Anyone who has ridden a sport horse can make the powerful argument that what we do is, in fact, a sport. We laugh off those who say the horse does all the work because we truly know what a full-body workout it can be and the strength and conditioning required to execute the sport successfully.
But even the fittest of riders need to complement their riding with other forms of exercise. Football players do yoga to keep them balanced and focused. Why shouldn’t riders work on outside exercises that aid them in their riding? Many riders already know their preferred workout method, but if you’re not sure where to start, here are some ideas to expand your fitness routine outside of the saddle.
Known for targeting specific muscles and utilizing smaller movements in order to strengthen the whole body, Pilates can be a great workout option for riders looking to gain strength all over. Small, repetitive movements can help solidify muscle memory and help stabilize your muscles to be a stronger and steadier rider. Many Pilates studios are offering online classes. You can also find outdoor pop-up classes near you that foster social distancing and follow COVID-19 safety protocols.
Any hunter/jumper rider knows the feeling of exiting the show ring completely winded, after a very intense, but short, two-minute workout. It’s hard to build endurance for those high-intensity moments since we can’t really replicate them outside of a show environment. That’s where High Intensity Interval Training can be your best friend (or worst enemy, depending on your workout style). Many gyms and trainers are offering virtual HIIT classes that help athletes get their heart rate up, recover, and repeat. These exercises feel like a ton of work. But they will increase your fitness level to a point where those jumping rounds will feel like light work.
Though the exercises in yoga don’t translate directly to what you do when riding, the benefits of yoga are evident in many aspects of the sport. Riding is a mental sport, and being strong mentally is often equally as important as being strong physically. Yoga helps to center your focus, relax your body, and prepare you to take on challenges that lie ahead. It also focuses on strength and stretching, leaving you more nimble and easing any pain or tension that may keep you from performing your best. Yoga can improve your balance as a rider, as well, keeping you centered during tough situations. Horses also benefit from balanced riders, helping to resolve any imbalances the horses may have themselves.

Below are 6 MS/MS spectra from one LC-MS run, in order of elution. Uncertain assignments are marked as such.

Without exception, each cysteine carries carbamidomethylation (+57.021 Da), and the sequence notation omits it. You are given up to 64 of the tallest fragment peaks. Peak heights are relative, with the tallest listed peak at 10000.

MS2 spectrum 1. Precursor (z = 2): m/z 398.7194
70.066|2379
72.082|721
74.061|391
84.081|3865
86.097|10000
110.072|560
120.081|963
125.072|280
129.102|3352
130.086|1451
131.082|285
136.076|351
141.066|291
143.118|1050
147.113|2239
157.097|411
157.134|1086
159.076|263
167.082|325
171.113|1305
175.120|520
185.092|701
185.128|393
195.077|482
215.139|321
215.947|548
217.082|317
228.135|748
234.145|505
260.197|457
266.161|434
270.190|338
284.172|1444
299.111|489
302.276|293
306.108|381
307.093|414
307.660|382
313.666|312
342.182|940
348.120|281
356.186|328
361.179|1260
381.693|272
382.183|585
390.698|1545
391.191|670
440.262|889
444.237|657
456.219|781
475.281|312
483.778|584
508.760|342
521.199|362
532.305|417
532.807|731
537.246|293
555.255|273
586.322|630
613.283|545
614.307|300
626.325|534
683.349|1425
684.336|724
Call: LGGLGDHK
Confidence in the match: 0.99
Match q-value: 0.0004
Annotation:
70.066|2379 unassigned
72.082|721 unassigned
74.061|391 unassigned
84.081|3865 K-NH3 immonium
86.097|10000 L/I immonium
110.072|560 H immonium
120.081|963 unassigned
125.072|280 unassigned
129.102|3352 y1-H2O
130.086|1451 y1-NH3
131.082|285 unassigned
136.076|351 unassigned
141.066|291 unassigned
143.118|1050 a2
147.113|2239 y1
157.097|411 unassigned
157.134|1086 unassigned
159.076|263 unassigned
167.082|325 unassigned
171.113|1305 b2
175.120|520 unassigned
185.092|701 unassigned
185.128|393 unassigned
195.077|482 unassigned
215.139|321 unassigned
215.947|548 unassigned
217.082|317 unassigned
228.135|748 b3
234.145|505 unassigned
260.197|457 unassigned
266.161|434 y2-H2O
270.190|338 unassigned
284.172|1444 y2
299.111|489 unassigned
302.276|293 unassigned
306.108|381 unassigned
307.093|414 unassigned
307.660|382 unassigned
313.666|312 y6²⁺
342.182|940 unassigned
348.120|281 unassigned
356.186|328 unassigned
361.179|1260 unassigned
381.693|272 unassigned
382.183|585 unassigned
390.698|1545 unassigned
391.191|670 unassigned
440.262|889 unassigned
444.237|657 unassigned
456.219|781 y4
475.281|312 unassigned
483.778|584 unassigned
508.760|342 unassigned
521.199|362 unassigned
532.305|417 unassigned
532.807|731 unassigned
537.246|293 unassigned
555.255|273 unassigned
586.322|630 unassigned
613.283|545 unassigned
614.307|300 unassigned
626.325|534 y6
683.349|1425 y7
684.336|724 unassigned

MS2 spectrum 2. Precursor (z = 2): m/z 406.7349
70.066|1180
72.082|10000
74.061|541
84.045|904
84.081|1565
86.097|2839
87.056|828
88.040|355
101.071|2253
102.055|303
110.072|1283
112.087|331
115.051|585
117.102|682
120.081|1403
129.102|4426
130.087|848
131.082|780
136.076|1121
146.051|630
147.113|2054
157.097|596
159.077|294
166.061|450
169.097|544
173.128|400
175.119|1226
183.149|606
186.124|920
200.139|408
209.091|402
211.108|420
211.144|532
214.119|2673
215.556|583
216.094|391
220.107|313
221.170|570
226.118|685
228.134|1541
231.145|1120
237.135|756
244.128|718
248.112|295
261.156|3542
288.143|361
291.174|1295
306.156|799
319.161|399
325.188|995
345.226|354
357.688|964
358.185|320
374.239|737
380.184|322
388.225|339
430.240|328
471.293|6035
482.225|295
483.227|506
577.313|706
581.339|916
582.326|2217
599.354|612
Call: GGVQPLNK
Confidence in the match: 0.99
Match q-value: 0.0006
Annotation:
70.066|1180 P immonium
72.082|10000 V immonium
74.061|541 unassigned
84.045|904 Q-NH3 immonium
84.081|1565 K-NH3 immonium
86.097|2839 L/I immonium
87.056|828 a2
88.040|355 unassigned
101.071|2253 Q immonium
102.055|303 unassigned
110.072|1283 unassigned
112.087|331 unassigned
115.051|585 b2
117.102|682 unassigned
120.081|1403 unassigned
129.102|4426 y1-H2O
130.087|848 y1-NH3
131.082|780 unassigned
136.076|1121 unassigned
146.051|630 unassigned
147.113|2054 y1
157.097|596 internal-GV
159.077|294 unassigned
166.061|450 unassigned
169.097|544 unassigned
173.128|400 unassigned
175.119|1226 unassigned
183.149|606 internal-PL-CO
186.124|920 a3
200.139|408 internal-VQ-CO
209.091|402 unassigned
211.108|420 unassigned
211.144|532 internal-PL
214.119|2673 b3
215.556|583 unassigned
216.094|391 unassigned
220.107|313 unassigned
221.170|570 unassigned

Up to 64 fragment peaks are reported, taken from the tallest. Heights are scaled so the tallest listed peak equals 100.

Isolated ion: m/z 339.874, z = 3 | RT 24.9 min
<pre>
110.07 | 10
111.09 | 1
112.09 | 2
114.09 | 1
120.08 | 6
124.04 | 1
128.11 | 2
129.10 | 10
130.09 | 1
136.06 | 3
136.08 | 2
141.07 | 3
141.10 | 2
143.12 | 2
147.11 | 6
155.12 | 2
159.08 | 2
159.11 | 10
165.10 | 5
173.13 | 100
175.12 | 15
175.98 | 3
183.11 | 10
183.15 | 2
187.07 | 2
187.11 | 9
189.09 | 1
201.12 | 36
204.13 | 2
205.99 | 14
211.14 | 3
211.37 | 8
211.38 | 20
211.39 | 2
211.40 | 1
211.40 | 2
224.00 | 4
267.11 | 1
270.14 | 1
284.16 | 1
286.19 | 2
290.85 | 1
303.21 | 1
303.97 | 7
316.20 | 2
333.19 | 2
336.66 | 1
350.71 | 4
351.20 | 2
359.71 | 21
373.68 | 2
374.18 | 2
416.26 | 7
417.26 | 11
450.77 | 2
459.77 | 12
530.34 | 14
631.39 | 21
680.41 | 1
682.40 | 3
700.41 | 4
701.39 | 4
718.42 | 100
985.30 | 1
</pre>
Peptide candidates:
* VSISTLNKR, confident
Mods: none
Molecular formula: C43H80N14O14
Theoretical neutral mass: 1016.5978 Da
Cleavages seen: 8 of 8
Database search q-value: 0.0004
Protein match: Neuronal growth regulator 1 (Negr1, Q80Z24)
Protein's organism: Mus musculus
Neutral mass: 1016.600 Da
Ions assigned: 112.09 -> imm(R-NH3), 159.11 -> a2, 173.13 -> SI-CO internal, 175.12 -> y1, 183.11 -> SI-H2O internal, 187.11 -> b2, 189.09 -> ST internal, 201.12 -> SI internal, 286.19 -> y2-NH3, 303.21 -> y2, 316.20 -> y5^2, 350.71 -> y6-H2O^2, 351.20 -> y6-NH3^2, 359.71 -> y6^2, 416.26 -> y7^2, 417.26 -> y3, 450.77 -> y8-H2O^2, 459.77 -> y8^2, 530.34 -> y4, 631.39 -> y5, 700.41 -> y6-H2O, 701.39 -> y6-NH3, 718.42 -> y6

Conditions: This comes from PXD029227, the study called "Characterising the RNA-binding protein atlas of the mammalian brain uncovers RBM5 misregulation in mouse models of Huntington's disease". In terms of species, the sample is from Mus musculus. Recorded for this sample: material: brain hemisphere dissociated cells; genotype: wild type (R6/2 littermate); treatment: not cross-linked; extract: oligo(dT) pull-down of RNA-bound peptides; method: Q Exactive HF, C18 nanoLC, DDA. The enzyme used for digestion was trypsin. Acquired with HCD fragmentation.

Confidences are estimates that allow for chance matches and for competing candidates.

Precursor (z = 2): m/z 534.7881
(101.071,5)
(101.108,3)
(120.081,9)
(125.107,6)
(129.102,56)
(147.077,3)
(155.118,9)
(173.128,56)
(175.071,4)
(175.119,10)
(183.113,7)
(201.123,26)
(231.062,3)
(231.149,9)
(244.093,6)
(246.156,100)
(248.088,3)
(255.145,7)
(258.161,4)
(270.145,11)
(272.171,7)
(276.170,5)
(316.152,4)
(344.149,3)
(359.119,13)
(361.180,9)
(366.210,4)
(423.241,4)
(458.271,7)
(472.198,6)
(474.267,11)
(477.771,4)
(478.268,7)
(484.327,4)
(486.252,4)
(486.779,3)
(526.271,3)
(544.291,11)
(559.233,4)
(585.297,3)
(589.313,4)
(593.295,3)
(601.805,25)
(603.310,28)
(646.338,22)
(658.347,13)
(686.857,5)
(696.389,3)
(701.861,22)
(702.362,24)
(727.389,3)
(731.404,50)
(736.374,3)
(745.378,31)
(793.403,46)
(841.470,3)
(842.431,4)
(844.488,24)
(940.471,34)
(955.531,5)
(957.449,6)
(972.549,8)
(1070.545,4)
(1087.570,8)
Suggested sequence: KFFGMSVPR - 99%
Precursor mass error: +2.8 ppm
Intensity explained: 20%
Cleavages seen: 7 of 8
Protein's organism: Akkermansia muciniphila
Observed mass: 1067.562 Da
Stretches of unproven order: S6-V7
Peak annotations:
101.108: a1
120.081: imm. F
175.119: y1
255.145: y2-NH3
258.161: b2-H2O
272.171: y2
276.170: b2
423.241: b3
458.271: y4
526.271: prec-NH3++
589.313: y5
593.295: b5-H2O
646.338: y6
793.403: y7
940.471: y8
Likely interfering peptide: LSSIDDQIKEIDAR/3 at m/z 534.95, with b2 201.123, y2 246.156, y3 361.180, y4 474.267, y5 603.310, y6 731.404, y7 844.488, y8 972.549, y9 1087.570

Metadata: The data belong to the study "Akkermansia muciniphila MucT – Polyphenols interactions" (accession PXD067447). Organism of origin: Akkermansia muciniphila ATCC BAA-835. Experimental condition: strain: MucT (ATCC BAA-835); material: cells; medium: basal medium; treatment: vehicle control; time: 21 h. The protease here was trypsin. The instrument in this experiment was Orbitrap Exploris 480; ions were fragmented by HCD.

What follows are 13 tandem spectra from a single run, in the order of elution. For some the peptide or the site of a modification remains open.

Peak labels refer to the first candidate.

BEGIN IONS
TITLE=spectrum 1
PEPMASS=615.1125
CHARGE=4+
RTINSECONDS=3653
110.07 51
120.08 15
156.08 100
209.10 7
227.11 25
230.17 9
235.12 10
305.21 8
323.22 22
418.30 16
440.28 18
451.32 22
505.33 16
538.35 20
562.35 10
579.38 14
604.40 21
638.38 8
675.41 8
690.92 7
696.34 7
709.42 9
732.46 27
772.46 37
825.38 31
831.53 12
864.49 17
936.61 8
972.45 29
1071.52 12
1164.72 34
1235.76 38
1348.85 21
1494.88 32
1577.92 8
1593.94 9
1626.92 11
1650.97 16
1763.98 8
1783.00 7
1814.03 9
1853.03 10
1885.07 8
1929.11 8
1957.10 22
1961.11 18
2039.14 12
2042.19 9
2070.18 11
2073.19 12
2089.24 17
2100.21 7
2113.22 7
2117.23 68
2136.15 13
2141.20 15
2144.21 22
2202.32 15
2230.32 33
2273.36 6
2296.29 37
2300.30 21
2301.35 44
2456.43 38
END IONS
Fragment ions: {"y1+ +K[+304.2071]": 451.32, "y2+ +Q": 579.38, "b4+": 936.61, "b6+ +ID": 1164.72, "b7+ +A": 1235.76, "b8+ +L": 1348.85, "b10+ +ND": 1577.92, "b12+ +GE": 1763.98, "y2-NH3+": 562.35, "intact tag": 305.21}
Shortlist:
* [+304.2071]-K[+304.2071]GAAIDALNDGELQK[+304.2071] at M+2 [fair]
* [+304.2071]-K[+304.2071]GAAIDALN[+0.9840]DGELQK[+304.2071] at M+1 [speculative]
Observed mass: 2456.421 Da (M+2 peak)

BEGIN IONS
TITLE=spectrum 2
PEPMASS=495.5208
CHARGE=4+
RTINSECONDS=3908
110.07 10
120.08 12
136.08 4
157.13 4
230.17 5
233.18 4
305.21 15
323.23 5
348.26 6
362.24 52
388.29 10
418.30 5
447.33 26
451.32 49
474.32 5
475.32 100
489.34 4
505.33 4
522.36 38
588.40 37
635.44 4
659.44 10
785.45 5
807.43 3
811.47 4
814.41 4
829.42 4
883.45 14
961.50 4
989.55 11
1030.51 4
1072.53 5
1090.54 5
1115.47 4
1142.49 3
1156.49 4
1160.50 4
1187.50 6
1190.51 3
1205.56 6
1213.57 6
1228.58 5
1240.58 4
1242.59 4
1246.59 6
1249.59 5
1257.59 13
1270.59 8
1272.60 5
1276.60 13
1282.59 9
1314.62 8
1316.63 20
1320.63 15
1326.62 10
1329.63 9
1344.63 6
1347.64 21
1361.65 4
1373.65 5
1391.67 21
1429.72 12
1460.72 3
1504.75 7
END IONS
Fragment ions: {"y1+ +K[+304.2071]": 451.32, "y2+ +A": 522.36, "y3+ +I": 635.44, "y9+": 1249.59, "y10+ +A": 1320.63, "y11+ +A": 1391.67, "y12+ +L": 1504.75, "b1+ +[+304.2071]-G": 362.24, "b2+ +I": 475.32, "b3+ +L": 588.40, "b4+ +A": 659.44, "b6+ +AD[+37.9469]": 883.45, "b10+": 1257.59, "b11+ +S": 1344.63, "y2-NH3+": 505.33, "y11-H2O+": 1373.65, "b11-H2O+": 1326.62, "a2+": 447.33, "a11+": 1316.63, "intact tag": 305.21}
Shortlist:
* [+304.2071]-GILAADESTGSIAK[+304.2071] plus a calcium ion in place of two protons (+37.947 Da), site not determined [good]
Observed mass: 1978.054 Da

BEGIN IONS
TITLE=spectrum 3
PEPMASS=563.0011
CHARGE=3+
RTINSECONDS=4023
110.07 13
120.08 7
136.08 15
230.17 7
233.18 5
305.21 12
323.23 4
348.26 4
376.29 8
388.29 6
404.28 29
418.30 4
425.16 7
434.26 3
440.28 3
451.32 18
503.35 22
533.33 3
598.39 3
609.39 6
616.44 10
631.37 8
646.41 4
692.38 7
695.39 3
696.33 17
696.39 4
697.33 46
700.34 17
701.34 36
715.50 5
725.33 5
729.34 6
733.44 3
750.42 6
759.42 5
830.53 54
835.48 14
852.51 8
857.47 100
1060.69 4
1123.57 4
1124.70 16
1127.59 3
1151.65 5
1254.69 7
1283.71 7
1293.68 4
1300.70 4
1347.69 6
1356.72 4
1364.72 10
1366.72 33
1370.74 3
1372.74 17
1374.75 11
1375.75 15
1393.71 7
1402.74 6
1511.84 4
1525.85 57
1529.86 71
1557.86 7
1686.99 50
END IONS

We all know the value of a strong leg and solid core for helping your horse effectively use its hind end and jump clear rounds. Cycling is an excellent exercise to help strengthen your leg muscles and engage your core at the same time. Because it’s such a high-intensity workout, cycling is a great way to get your cardio in. This will also help to increase your endurance in the saddle. Though cycling studios are mostly closed due to COVID-19, there are many ways to get stationary bikes set up in your own home, or you can buy a street bike that you can ride (safely, of course) through the hills of your city or town. Pro tip: after an intense cycling session, practice stretching deeply down through your heels with your feet in the “stirrups.” This will loosen your calf muscles and help you keep your heels stretched down next time you sit in the (real) saddle.
5. A personal fitness trainer
Doing the same workout every day or not knowing what workouts are best for your goals are common issues for athletes working without supervision. Personal fitness trainers are now more accessible than ever, so if you have specific goals that you’re not sure how to achieve, look into working with an expert. It doesn’t have to be a long-term commitment; many trainers will teach you work-out circuits to implement on your own, after learning how to do them properly and safely. Though personal trainers are on the more expensive end of workout options, their expertise can be priceless. So if overall fitness is an ultimate goal of yours, do some research about personal fitness trainers that have experience in training equestrian athletes.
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